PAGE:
The prologue sets the stage in detail. The location of the first scene is labeled Belgian I Corps. No geographic location or date. The reader meets the commander of I Belgian Corps (same as Belgian I Corps) who is now a prisoner of the East German Army after having his headquarters captured. The next scene is labeled Jutland Division, Rendsburg. We find ourselves in another command post where the commander of the Danish division is coming to the realization that the Soviets are about to invade Denmark based on reports reaching him. The rest of the prologue is a collection of similar scenes. Various NATO corps commanders take stock of the situation and then communicate with SACEUR, who wants to start preparations for a major attack to blunt the coming Soviet push to the Weser. Two points become clear midway through the prologue; The author enjoys callsigns and has an even greater obsession with radio communications. Coming in a close third is Stroock’s desire to call every headquarters a TAC CP. Not an incorrect term, yet after the first twelve pages of usage it grows tedious.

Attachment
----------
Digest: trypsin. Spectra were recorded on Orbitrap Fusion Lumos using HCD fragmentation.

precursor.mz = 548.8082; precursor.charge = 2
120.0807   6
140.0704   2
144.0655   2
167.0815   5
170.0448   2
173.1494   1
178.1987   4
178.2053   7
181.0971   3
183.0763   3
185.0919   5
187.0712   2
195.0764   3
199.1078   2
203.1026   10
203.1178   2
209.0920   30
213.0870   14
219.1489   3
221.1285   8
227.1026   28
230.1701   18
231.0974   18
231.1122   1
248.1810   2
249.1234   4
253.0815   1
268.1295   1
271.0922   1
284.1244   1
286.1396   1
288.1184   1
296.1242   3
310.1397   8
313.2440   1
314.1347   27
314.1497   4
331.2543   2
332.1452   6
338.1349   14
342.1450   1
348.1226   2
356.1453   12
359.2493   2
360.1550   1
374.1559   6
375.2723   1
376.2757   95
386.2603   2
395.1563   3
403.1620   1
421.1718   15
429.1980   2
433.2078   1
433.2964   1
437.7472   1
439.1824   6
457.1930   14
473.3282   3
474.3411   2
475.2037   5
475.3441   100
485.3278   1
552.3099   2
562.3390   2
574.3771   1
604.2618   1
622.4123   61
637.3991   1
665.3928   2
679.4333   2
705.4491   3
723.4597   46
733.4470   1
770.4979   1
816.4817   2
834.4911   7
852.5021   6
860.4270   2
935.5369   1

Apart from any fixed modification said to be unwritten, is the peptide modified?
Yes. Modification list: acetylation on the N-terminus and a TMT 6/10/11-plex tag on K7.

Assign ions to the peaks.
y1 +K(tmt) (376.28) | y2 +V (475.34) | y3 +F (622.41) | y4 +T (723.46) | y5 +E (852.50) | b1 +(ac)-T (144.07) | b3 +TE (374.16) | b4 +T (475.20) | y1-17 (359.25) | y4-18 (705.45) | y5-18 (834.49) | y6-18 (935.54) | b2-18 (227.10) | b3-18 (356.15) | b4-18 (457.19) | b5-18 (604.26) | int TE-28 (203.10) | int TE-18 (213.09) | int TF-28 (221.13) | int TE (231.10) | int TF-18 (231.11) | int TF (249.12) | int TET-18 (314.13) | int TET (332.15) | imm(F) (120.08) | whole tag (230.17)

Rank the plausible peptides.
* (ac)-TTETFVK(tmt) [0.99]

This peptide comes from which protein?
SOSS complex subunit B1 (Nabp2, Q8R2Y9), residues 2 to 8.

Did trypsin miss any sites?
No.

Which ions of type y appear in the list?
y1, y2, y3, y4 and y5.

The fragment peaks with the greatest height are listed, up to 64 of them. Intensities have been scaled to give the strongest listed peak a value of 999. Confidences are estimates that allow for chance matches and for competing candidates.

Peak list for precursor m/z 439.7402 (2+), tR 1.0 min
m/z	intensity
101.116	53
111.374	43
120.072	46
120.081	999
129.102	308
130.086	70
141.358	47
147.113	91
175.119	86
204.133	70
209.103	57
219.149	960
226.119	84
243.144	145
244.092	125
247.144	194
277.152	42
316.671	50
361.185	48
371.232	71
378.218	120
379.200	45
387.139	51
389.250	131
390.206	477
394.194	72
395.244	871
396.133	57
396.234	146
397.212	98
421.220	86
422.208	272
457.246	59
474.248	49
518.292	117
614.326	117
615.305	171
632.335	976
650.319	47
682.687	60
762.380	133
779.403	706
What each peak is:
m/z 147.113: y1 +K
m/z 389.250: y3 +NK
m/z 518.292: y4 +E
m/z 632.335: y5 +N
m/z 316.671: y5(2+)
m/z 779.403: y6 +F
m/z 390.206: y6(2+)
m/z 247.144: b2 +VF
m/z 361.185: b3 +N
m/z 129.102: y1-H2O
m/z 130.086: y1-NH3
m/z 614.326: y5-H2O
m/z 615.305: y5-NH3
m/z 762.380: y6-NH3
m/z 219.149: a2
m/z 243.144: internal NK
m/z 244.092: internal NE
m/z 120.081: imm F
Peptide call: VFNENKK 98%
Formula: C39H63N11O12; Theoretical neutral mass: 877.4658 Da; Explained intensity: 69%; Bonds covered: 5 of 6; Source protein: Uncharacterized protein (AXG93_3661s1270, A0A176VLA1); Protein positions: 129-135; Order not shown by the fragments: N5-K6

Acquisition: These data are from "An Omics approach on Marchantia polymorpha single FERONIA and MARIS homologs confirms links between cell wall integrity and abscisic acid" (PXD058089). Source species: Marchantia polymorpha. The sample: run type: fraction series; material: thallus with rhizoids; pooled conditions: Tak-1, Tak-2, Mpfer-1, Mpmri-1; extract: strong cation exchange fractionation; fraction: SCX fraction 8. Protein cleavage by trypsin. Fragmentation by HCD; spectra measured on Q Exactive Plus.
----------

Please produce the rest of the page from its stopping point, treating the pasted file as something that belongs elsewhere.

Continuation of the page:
The use of radio callsigns for regiment, division and corps commanders became irritating rather fast as well. General Cal Waller was Texas-6. A French corps commander’s radio callsign was Tricolour-6.  The British 4th Armoured Division’s commander was Kenya-6. You get the idea. The radio conversations between these commanders and SACEUR contained essentially the same dialogue. This would turn out to be a common theme throughout the rest of the book. I get why Stroock included the use of comms between unit commanders. He wanted to add a splash of realism to the narrative. Unfortunately, after reading practically the same conversation between multiple commanders and subordinates for 100 pages or so, I started to bypass every bit of radio dialogue I came across.